Modified Median Cut Quantization

This method involves counting image pixels by color and charting them on a histogram from which peaks are counted to get dominant colors.

This method is used in a Python module called color-thief-py. This module uses Pillow to process the image and modified median cut quantization

I used this module in the code below where I loop through a folder of screenshots to open image and then pass it to color-thief-py to process. Then the top 5 colors’ rgb strings are written into my database as a list so they can be used later.

    import os, os.path
    from PIL import Image
    import psycopg2
    from colorthief import ColorThief

    conn_string = \
        "host='localhost' \
        dbname='databasename' \
        user='username' \
    conn = psycopg2.connect(conn_string)     
    cur = conn.cursor()

    ## dev paths
    screenshots_path = 'C:/screenshots/'

    screenshots_dir = os.listdir(screenshots_path)
    for screenshot in screenshots_dir:
        if screenshot != 'Thumbs.db':
            img = Image.open(screenshots_path + screenshot)
            width, height = img.size
            quantized = img.quantize(colors=5, kmeans=3)
            palette = quantized.getpalette()[:15]
            convert_rgb = quantized.convert('RGB')
            colors = convert_rgb.getcolors(width*height)
            color_str = str(sorted(colors, reverse=True))
            color_str = str([x[1] for x in colors])
            print screenshot + ' ' + str(img.size[1]) + ' ' + color_str
            cur.execute("UPDATE screenshots \
            set color_palette = %s,  \
            height = %s \
            WHERE filename like %s", \
            (str(color_str),img.size[1], '%' + screenshot + '%',))

K-means clustering

Another statistical method to identify dominant colors in an image is using K-means clustering to group image pixels by rgb values into centroids. Centroid’s with highest counts are identified as dominant colors.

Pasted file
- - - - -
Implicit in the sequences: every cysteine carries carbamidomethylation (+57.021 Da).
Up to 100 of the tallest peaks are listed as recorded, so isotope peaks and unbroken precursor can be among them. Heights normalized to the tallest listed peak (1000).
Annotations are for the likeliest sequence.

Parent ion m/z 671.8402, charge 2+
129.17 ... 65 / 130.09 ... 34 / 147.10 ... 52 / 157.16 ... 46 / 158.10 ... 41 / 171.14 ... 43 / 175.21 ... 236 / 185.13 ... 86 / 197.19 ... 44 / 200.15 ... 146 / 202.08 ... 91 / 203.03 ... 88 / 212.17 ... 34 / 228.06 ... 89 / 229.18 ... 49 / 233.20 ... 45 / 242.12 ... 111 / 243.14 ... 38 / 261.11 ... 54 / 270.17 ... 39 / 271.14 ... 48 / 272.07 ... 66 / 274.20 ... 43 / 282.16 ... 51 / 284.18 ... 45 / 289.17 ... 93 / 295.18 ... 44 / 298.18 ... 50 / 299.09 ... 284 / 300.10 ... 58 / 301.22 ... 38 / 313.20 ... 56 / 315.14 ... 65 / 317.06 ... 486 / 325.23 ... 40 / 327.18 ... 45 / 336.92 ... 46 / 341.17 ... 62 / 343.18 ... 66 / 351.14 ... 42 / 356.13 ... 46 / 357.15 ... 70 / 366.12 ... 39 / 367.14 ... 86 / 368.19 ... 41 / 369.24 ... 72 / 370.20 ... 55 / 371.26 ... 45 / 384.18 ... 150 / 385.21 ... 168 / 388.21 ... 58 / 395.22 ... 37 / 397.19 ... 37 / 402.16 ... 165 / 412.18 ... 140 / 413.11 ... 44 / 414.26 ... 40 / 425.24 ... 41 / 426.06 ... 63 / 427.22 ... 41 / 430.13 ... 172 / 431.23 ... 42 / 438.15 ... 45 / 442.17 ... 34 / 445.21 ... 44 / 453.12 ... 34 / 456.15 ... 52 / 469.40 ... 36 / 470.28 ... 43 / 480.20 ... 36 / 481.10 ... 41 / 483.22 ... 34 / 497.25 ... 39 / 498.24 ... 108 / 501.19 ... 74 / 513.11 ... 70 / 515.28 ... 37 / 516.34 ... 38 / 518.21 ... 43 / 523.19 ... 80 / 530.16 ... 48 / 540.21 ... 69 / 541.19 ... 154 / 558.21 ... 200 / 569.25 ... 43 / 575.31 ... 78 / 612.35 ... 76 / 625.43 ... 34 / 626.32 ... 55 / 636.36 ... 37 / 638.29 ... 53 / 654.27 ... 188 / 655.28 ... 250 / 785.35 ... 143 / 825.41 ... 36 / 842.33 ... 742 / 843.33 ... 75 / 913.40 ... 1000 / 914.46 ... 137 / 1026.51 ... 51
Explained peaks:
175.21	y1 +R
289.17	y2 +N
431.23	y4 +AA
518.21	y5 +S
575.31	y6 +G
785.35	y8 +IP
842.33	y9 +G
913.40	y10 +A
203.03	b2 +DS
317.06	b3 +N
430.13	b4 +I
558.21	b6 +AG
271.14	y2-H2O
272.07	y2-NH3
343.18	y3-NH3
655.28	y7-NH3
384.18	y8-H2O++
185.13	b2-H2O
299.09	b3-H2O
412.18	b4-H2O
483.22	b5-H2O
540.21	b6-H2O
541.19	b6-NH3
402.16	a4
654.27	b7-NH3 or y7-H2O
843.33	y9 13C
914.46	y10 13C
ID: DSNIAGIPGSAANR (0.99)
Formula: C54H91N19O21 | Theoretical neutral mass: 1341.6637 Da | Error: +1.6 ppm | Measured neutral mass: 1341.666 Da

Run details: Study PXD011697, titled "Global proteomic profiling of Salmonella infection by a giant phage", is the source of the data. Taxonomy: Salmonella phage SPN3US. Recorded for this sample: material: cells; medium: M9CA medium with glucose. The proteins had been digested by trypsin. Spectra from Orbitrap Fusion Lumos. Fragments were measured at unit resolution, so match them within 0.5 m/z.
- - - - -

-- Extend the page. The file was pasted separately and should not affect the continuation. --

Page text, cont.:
This method is used in the process I found on this awesome blog post on pyimagesearch.com.

This method also uses Python module sklearn k-means to identify the dominant colors. It produced very similar results to the other method.

This code from the pyimagesearch website used Python module matplotlib to create plot of the palette and saved these as images. I modified the code to instead simply save the rgb color values as strings to insert into database and save the matplotlib palette rendered plot as an image. I  added plt.close() after each loop to close the rendered plot after the plot image was saved because if they aren’t closed, they accumulate in memory and crashed the program.

# python color_kmeans.py --image images/jp.png --clusters 3

# import the necessary packages
from sklearn.cluster import KMeans
import matplotlib.pyplot as plt
import argparse
import utils
import cv2
import os, os.path
import csv

# construct the argument parser and parse the arguments
#ap = argparse.ArgumentParser()
#ap.add_argument("-i", "--image", required = True, help = "Path to the image")
#ap.add_argument("-c", "--clusters", required = True, type = int, help = "# of clusters")
#args = vars(ap.parse_args())

screenshots_path = 'screenshots/'

screenshot_palette = list()

## Create csv file to write results to
file = csv.writer(open('palettes.csv', 'wb'))

screenshots_dir = os.listdir(screenshots_path)
for screenshot in screenshots_dir:
    if screenshot != 'Thumbs.db':
        print screenshot

        # load the image and convert it from BGR to RGB so that
        # we can dispaly it with matplotlib
        image = cv2.imread(screenshots_path + screenshot)
        image = cv2.cvtColor(image, cv2.COLOR_BGR2RGB)

        # show our image

        # reshape the image to be a list of pixels
        image = image.reshape((image.shape[0] * image.shape[1], 3))

        # cluster the pixel intensities
        clt = KMeans(n_clusters = 3)

        # build a histogram of clusters and then create a figure
        # representing the number of pixels labeled to each color
        hist = utils.centroid_histogram(clt)
        bar = utils.plot_colors(hist, clt.cluster_centers_)
        #color_palette = utils.plot_colors(hist, clt.cluster_centers_)
        #print color_palette
        #row = (screenshot, [tuple(x) for x in color_palette])
        #print row
        #print row[0]
        #print row[1]
        # show our color bar
        plt.savefig('palettes/' + screenshot)
        #        row[0].encode('utf-8', 'ignore'),
        #        row[1],
        #        ])